As a canopy biologist, Lowman has pioneered methods and protocols for research in treetop biodiversity, including the use of different canopy access techniques such as ropes, walkways, hot air balloons, construction cranes and various combinations of those methods. But gathering data became quite a chore when dealing with a laptop that was too heavy and often couldn't withstand the rainforest and its wet and humid conditions.
According to Lowman, who is also director of environmental initiatives and professor of biology and environmental studies at the New College of Florida, her last laptop would be tucked in plastic bags and packed with silica gel packs to keep the heat and moisture at bay. Most of the time, she said, she was apprehensive about using a laptop up in the canopy for fear of damaging the machine, losing the data, or running out of battery power. Instead, she would carry pencils and paper, which could stand up to unforgiving treatment in the rainforest.
She's been in locations where 13 rain showers fell in one day -- or four inches of rain in less than an hour – conditions that Lowman said are "beyond the ability to take a picture with a camera lens, let alone use a laptop."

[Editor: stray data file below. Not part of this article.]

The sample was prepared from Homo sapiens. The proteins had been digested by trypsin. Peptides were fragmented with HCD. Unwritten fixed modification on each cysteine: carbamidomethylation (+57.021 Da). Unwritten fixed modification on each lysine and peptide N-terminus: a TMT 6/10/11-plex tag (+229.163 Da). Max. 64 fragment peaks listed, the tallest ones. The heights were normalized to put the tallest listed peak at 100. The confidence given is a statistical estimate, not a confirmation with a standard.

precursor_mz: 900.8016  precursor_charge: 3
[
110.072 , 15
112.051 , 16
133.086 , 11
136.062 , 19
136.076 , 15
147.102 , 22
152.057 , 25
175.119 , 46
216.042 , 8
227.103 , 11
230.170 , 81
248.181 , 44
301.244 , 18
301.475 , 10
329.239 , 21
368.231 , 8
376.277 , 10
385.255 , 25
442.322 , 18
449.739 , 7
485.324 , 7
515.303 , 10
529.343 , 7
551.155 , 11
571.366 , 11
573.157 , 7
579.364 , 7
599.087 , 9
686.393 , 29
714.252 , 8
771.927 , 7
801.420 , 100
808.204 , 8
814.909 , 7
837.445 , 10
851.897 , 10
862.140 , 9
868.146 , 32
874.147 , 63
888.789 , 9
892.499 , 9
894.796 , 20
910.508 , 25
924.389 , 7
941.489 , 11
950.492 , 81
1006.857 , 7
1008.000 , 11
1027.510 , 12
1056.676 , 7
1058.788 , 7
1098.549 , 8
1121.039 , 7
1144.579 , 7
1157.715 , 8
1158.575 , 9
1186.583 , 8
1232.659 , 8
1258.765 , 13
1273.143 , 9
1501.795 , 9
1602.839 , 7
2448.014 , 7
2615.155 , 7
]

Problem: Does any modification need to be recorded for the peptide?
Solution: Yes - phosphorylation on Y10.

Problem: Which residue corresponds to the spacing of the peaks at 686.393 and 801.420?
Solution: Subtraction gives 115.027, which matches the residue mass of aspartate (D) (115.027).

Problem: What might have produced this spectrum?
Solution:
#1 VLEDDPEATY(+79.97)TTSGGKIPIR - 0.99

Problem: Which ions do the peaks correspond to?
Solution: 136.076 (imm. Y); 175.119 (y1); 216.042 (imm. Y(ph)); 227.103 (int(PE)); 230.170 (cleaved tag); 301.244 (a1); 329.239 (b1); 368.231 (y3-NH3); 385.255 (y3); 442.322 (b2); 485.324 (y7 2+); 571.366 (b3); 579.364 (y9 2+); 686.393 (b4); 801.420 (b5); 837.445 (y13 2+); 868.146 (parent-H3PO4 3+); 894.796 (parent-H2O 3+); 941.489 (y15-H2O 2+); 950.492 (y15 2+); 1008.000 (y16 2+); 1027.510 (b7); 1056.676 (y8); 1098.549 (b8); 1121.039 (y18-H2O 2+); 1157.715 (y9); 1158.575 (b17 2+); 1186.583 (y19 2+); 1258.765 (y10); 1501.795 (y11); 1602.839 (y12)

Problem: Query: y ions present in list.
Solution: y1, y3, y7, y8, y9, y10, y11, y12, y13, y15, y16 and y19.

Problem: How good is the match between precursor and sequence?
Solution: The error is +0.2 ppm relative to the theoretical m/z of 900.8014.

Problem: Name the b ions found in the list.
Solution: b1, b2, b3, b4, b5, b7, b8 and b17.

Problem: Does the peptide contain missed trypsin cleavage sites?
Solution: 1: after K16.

Notebook-maker Lenovo recently equipped Lowman and four other world-renowned scientists with rugged notebook PCs. Lowman said this is her first rugged laptop, but she could have used it while surveying the canopy in such places as Cameroon, Africa; Australia; Peru; and Belize.
"I can drag it around in these locations and not worry," she said.
According to Lenovo, IT staff, scientists and statisticians have taken ThinkPads everywhere from treks on Mt. Everest to space missions for NASA. Lowman said she's already put her ThinkPad to use in the Florida forest but will soon venture with it to Antarctica, where it will truly be put to the test.
"I spend a lot of time on a rope or in a hot air balloon," Lowman said. "I need field gear that is light and can work in different conditions. I would often not even take a laptop with me because it wasn't durable."
Lowman added that her research and the researches of other canopy biologists have been hampered by the lack of adequate technology. She noted, however, that this is starting to turn around.
"We've been inhibited by not being able to take the technology into the field," she said, adding that rugged notebooks, portable photosynthesis readers, and GPS systems have helped her and her colleagues. "We need tools for rigorous data collection. This is very important, and research is needed."